Blinken looks to bolster the hitherto unsuccessful US diplomatic efforts to resolve the worsening conflicts in Ethiopia and Sudan and to counter the growing insurgency elsewhere, such as Somalia. His visit to Kenya, Nigeria and Senegal this week comes after months of attempts by the Biden administration to ease the two situations that have yet to bear fruit despite repeated interventions at the lower level.

Months of engagement by the administration, including an August visit to Ethiopia by Samantha Power, Administrator of the US Agency for International Development, several trips to Addis Ababa and Nairobi by Biden’s special envoy for the Horn of Africa, Jeff Feltman, and a current visit to Sudan by the chief diplomat For Africa little progress has been made.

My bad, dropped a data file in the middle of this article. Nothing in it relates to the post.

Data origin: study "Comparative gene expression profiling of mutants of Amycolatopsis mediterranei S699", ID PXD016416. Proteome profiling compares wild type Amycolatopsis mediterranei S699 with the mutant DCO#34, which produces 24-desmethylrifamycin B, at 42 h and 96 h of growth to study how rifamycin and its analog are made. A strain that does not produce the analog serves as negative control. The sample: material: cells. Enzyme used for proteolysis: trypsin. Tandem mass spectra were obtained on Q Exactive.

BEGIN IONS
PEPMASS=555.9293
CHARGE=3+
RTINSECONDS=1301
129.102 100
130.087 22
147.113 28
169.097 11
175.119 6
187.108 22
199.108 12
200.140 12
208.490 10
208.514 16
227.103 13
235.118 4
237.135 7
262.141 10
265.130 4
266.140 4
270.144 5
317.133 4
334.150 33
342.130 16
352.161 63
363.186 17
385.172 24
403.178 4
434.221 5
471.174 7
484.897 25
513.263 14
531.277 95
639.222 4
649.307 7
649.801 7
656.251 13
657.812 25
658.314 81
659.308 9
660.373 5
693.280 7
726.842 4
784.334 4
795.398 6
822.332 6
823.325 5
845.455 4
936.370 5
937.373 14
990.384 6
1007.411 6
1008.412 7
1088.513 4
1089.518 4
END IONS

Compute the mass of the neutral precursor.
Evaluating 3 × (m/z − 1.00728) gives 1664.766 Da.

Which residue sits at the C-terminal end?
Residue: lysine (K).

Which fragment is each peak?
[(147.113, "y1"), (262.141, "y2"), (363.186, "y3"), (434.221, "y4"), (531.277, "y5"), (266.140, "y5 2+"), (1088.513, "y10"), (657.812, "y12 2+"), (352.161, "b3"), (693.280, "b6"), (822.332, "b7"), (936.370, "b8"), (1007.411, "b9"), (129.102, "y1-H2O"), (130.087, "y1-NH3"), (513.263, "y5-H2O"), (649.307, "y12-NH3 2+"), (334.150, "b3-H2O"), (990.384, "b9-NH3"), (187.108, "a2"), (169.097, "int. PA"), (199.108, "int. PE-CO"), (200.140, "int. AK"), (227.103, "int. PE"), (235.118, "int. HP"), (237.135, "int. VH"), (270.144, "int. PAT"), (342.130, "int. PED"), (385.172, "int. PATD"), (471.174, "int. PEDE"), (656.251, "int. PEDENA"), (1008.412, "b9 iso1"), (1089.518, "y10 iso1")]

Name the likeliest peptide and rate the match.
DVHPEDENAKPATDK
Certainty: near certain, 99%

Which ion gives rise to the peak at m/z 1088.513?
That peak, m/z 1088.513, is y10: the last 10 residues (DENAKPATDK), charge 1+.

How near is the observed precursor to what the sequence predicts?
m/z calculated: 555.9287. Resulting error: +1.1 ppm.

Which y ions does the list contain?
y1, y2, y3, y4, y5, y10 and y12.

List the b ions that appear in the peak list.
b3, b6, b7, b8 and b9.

Instead, conflict escalated in Ethiopia between Prime Minister Abiy Ahmed’s government and leaders in the northern Tigray region who once dominated the government.

Tensions, which some fear could escalate into mass ethnic killings in Africa’s second most populous country, exploded in last year’s war, with thousands killed, thousands more detained and millions displaced.

Tigray rebel forces are advancing in the Ethiopian capital, Addis Ababa, amid increasingly dire warnings from the United States and other foreigners to leave.

While holding out hope that there was a window of opportunity for a solution, the Biden administration moved toward sanctions, announcing the expulsion of Ethiopia from the US-Africa trade agreement, and hitting the leaders and military of neighboring Eritrea with sanctions for interfering in the war. The conflict on behalf of Ethiopia. Sanctions could be imposed on Ethiopian officials, including Nobel Peace Prize laureate Abiy.